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The American withdrawal of troops from Syria and subsequent Russian-Turkish deal that determines the future of Syria’s Kurds have set a tone of jubilation in Moscow. Russian TV has been a virtual festival of military imagery in recent days. But Russian experts warn that the bigger picture is far more complicated than this immediate moment appears.
Tuesday’s six-hour summit meeting in the Russian Black Sea resort of Sochi was remarkable, analysts say, for how much ground Russian President Vladimir Putin and Turkish President Recep Tayyip Erdoğan appear to have covered to mutual satisfaction. It puts Moscow in the catbird seat as the key arbiter of a future Syrian peace settlement.
But it also intensifies Russian responsibility if things go wrong. As Damascus grows impatient to complete its victory after almost eight years of civil war, it will be up to Russia to prevent the Syrian army from clashing with the Turks.
Syrian leader Bashar al-Assad “is a difficult partner,” says Fyodor Lukyanov, editor of Russia in Global Affairs. “Sure, he’s dependent on Russia, but he increasingly feels himself to be the big winner in this situation. Mediating with him is not going to be an easy job for Moscow.”
Judged solely by the tone of the country’s media, it seems like Russia is euphoric over the abrupt U.S. troop withdrawal from northeast Syria.
The impromptu drawdown enabled Russian President Vladimir Putin to sit down with Turkish President Recep Tayyip Erdoğan and hammer out an old-fashioned big-power deal that determines the future of Syria’s Kurds and might, possibly, set the stage for a lasting peace in the war-ravaged region.
That has set a tone of jubilation in Moscow. Russian TV has been a virtual festival of imagery in recent days, showing Russian mercenaries occupying a former U.S. military base in northeast Syria, U.S. planes bombing their own former ammunition dump, and angry Kurds pelting departing U.S. troops with potatoes.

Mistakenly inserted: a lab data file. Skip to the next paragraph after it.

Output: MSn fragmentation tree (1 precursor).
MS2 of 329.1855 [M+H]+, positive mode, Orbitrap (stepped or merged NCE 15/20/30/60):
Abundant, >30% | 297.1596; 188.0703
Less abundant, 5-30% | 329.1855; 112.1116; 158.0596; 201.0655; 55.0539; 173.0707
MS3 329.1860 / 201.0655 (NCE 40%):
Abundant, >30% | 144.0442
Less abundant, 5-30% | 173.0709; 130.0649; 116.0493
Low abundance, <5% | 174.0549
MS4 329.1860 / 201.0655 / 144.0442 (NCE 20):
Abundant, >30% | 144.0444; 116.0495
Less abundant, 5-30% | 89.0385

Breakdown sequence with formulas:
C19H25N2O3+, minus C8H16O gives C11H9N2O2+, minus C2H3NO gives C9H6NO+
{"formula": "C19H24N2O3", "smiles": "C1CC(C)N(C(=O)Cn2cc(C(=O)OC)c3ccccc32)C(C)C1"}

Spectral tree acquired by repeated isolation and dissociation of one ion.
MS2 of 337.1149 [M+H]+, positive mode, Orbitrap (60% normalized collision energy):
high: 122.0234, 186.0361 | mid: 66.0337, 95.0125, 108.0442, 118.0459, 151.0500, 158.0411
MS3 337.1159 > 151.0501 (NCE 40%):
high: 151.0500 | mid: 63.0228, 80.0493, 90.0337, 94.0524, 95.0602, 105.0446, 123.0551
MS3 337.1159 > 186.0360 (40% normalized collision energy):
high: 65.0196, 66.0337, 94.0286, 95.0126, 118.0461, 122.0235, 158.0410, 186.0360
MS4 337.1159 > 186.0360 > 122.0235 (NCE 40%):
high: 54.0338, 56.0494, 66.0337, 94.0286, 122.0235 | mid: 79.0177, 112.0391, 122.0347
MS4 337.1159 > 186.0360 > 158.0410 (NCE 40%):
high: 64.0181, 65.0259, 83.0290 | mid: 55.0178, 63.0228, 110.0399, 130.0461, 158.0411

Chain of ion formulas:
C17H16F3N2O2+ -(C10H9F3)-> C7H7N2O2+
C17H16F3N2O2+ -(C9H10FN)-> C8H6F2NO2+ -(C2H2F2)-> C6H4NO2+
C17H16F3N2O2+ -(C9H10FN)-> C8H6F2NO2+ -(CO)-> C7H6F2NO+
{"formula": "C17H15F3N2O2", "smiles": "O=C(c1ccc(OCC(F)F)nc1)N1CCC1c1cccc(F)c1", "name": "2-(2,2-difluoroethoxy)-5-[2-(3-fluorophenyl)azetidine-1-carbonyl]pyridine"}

“You can understand the Russian media,” says Yevgeny Satanovsky, president of the Moscow-based Institute for the Middle East. “The idea of ‘Yankee go home’ is a very popular, staple tradition in this country. And, indeed, it looks like the fewer Americans there are in Syria, the better it is for us.”
Most Russian experts agree with that. But they also warn that the bigger picture is far more complicated than this immediate moment appears, and the landscape is filled with potential obstacles for Russian policy as the Kremlin picks up responsibility for keeping the peace in the region.
In the catbird seat
Tuesday’s six-hour summit meeting in the Russian Black Sea resort of Sochi was remarkable, analysts say, for how much ground Mr. Putin and Mr. Erdoğan appear to have covered to mutual satisfaction. Also noteworthy, they add, is the list of interested parties who did not get a seat at that table: not just the U.S., but also Iran, the Syrian government, and the Kurds.
The deal enables Mr. Erdoğan to declare victory and stop the two-week-old Turkish invasion of Syria that precipitated the crisis. The U.S.-trained Kurdish YPG forces will be required to pull back over 20 miles from the Turkish border, along a 275 mile corridor, which will henceforth be patrolled jointly by Russia and Turkey. It puts Moscow in the catbird seat as the key arbiter of a future Syrian peace settlement, but also intensifies Russian responsibility if things go wrong.
“Of course we need to pause for a deep breath,” says Sergei Strokan, foreign affairs columnist for the Moscow daily Kommersant. “Russia has done a major security deal with a leading member of NATO. It certainly looks like Putin got what he wanted, a landmark agreement that was worked out and approved in Sochi, not in Brussels or Washington. But it only came after the U.S. abandoned the field. So Russia looks like a soccer team that scores when the opposing goalkeeper is absent. For his own reasons, Donald Trump made it easy. But from now, the complications will begin to pile up.”